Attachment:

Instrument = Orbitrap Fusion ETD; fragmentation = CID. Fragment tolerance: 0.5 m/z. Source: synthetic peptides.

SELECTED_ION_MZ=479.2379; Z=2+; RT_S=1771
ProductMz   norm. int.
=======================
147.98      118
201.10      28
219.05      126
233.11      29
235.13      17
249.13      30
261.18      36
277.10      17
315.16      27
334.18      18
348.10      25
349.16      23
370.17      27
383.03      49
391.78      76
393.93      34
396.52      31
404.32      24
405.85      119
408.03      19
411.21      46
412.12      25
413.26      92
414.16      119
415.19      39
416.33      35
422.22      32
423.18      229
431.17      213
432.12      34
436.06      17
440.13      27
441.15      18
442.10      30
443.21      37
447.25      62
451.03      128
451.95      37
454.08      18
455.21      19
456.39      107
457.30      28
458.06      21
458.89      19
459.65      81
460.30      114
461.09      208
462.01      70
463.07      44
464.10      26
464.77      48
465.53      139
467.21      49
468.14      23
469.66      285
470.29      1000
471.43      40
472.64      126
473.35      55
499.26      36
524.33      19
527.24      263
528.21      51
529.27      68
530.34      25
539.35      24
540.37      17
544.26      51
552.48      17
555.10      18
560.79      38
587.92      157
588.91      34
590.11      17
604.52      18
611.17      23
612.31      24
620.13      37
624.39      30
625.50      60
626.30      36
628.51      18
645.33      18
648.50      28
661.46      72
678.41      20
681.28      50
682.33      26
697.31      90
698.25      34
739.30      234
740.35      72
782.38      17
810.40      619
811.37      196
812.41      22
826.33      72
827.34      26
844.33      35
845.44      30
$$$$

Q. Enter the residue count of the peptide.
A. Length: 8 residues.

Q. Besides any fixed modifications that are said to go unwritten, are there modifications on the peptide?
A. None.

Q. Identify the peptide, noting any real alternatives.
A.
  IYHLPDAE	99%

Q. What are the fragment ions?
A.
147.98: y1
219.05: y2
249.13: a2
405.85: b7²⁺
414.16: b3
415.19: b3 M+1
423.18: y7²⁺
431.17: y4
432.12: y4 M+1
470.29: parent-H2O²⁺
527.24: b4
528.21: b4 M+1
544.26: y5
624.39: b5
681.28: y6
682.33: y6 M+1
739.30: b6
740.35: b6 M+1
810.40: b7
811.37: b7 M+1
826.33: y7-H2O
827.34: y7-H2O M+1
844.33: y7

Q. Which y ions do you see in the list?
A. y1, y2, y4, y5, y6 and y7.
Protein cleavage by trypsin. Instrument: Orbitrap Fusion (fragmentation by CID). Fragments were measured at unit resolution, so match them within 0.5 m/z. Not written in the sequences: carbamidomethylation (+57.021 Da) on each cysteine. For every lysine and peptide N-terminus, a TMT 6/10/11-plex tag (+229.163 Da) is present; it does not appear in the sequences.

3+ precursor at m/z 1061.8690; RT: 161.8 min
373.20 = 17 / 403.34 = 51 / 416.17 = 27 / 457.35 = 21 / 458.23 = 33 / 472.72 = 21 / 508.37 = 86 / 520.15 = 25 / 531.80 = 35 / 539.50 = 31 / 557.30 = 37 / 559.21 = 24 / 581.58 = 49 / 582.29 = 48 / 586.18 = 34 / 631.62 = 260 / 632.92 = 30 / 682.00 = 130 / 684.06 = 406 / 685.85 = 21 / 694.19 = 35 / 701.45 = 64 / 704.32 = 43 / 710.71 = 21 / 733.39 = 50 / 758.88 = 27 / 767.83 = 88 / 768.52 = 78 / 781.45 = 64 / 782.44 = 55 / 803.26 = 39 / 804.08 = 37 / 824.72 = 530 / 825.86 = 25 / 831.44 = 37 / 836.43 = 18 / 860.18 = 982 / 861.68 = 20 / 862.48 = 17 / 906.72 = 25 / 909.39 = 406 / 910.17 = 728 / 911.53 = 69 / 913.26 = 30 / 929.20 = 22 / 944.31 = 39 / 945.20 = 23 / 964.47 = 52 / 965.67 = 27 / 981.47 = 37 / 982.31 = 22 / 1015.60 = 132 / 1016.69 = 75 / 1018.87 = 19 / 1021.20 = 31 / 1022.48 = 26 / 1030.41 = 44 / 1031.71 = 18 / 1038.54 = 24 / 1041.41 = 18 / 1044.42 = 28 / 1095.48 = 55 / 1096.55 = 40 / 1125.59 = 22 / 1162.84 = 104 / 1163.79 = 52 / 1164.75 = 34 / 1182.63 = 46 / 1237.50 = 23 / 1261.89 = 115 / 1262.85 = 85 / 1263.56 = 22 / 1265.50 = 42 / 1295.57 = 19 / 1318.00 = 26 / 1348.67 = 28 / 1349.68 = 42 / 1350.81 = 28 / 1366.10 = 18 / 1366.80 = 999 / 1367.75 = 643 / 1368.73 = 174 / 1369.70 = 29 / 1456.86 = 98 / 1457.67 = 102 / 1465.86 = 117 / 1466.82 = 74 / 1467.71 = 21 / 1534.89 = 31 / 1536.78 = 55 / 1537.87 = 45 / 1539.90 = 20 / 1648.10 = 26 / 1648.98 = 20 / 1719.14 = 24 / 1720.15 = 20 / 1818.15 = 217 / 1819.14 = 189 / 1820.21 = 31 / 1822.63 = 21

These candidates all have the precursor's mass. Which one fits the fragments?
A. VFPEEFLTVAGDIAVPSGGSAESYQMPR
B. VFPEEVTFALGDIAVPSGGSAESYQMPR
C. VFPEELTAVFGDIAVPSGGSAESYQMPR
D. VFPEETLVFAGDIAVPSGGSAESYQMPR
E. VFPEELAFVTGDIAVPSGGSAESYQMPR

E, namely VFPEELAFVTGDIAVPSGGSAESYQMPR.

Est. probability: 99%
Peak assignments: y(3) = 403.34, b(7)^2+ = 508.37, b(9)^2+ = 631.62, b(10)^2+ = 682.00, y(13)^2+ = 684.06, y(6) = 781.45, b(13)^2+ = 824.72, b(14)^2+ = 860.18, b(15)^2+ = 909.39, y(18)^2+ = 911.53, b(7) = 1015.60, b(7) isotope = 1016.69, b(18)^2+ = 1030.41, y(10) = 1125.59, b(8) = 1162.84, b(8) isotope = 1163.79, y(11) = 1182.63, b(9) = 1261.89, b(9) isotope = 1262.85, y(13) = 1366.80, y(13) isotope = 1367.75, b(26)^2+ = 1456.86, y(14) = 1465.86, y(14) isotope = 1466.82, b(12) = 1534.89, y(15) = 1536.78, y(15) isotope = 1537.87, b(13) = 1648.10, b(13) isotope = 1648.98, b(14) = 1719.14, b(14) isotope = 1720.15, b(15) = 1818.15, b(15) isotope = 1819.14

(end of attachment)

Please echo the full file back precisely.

Instrument = Orbitrap Fusion ETD; fragmentation = CID. Fragment tolerance: 0.5 m/z. Source: synthetic peptides.

SELECTED_ION_MZ=479.2379; Z=2+; RT_S=1771
ProductMz   norm. int.
=======================
147.98      118
201.10      28
219.05      126
233.11      29
235.13      17
249.13      30
261.18      36
277.10      17
315.16      27
334.18      18
348.10      25
349.16      23
370.17      27
383.03      49
391.78      76
393.93      34
396.52      31
404.32      24
405.85      119
408.03      19
411.21      46
412.12      25
413.26      92
414.16      119
415.19      39
416.33      35
422.22      32
423.18      229
431.17      213
432.12      34
436.06      17
440.13      27
441.15      18
442.10      30
443.21      37
447.25      62
451.03      128
451.95      37
454.08      18
455.21      19
456.39      107
457.30      28
458.06      21
458.89      19
459.65      81
460.30      114
461.09      208
462.01      70
463.07      44
464.10      26
464.77      48
465.53      139
467.21      49
468.14      23
469.66      285
470.29      1000
471.43      40
472.64      126
473.35      55
499.26      36
524.33      19
527.24      263
528.21      51
529.27      68
530.34      25
539.35      24
540.37      17
544.26      51
552.48      17
555.10      18
560.79      38
587.92      157
588.91      34
590.11      17
604.52      18
611.17      23
612.31      24
620.13      37
624.39      30
625.50      60
626.30      36
628.51      18
645.33      18
648.50      28
661.46      72
678.41      20
681.28      50
682.33      26
697.31      90
698.25      34
739.30      234
740.35      72
782.38      17
810.40      619
811.37      196
812.41      22
826.33      72
827.34      26
844.33      35
845.44      30
$$$$

Q. Enter the residue count of the peptide.
A. Length: 8 residues.

Q. Besides any fixed modifications that are said to go unwritten, are there modifications on the peptide?
A. None.

Q. Identify the peptide, noting any real alternatives.
A.
  IYHLPDAE	99%

Q. What are the fragment ions?
A.
147.98: y1
219.05: y2
249.13: a2
405.85: b7²⁺
414.16: b3
415.19: b3 M+1
423.18: y7²⁺
431.17: y4
432.12: y4 M+1
470.29: parent-H2O²⁺
527.24: b4
528.21: b4 M+1
544.26: y5
624.39: b5
681.28: y6
682.33: y6 M+1
739.30: b6
740.35: b6 M+1
810.40: b7
811.37: b7 M+1
826.33: y7-H2O
827.34: y7-H2O M+1
844.33: y7

Q. Which y ions do you see in the list?
A. y1, y2, y4, y5, y6 and y7.
Protein cleavage by trypsin. Instrument: Orbitrap Fusion (fragmentation by CID). Fragments were measured at unit resolution, so match them within 0.5 m/z. Not written in the sequences: carbamidomethylation (+57.021 Da) on each cysteine. For every lysine and peptide N-terminus, a TMT 6/10/11-plex tag (+229.163 Da) is present; it does not appear in the sequences.

3+ precursor at m/z 1061.8690; RT: 161.8 min
373.20 = 17 / 403.34 = 51 / 416.17 = 27 / 457.35 = 21 / 458.23 = 33 / 472.72 = 21 / 508.37 = 86 / 520.15 = 25 / 531.80 = 35 / 539.50 = 31 / 557.30 = 37 / 559.21 = 24 / 581.58 = 49 / 582.29 = 48 / 586.18 = 34 / 631.62 = 260 / 632.92 = 30 / 682.00 = 130 / 684.06 = 406 / 685.85 = 21 / 694.19 = 35 / 701.45 = 64 / 704.32 = 43 / 710.71 = 21 / 733.39 = 50 / 758.88 = 27 / 767.83 = 88 / 768.52 = 78 / 781.45 = 64 / 782.44 = 55 / 803.26 = 39 / 804.08 = 37 / 824.72 = 530 / 825.86 = 25 / 831.44 = 37 / 836.43 = 18 / 860.18 = 982 / 861.68 = 20 / 862.48 = 17 / 906.72 = 25 / 909.39 = 406 / 910.17 = 728 / 911.53 = 69 / 913.26 = 30 / 929.20 = 22 / 944.31 = 39 / 945.20 = 23 / 964.47 = 52 / 965.67 = 27 / 981.47 = 37 / 982.31 = 22 / 1015.60 = 132 / 1016.69 = 75 / 1018.87 = 19 / 1021.20 = 31 / 1022.48 = 26 / 1030.41 = 44 / 1031.71 = 18 / 1038.54 = 24 / 1041.41 = 18 / 1044.42 = 28 / 1095.48 = 55 / 1096.55 = 40 / 1125.59 = 22 / 1162.84 = 104 / 1163.79 = 52 / 1164.75 = 34 / 1182.63 = 46 / 1237.50 = 23 / 1261.89 = 115 / 1262.85 = 85 / 1263.56 = 22 / 1265.50 = 42 / 1295.57 = 19 / 1318.00 = 26 / 1348.67 = 28 / 1349.68 = 42 / 1350.81 = 28 / 1366.10 = 18 / 1366.80 = 999 / 1367.75 = 643 / 1368.73 = 174 / 1369.70 = 29 / 1456.86 = 98 / 1457.67 = 102 / 1465.86 = 117 / 1466.82 = 74 / 1467.71 = 21 / 1534.89 = 31 / 1536.78 = 55 / 1537.87 = 45 / 1539.90 = 20 / 1648.10 = 26 / 1648.98 = 20 / 1719.14 = 24 / 1720.15 = 20 / 1818.15 = 217 / 1819.14 = 189 / 1820.21 = 31 / 1822.63 = 21

These candidates all have the precursor's mass. Which one fits the fragments?
A. VFPEEFLTVAGDIAVPSGGSAESYQMPR
B. VFPEEVTFALGDIAVPSGGSAESYQMPR
C. VFPEELTAVFGDIAVPSGGSAESYQMPR
D. VFPEETLVFAGDIAVPSGGSAESYQMPR
E. VFPEELAFVTGDIAVPSGGSAESYQMPR

E, namely VFPEELAFVTGDIAVPSGGSAESYQMPR.

Est. probability: 99%
Peak assignments: y(3) = 403.34, b(7)^2+ = 508.37, b(9)^2+ = 631.62, b(10)^2+ = 682.00, y(13)^2+ = 684.06, y(6) = 781.45, b(13)^2+ = 824.72, b(14)^2+ = 860.18, b(15)^2+ = 909.39, y(18)^2+ = 911.53, b(7) = 1015.60, b(7) isotope = 1016.69, b(18)^2+ = 1030.41, y(10) = 1125.59, b(8) = 1162.84, b(8) isotope = 1163.79, y(11) = 1182.63, b(9) = 1261.89, b(9) isotope = 1262.85, y(13) = 1366.80, y(13) isotope = 1367.75, b(26)^2+ = 1456.86, y(14) = 1465.86, y(14) isotope = 1466.82, b(12) = 1534.89, y(15) = 1536.78, y(15) isotope = 1537.87, b(13) = 1648.10, b(13) isotope = 1648.98, b(14) = 1719.14, b(14) isotope = 1720.15, b(15) = 1818.15, b(15) isotope = 1819.14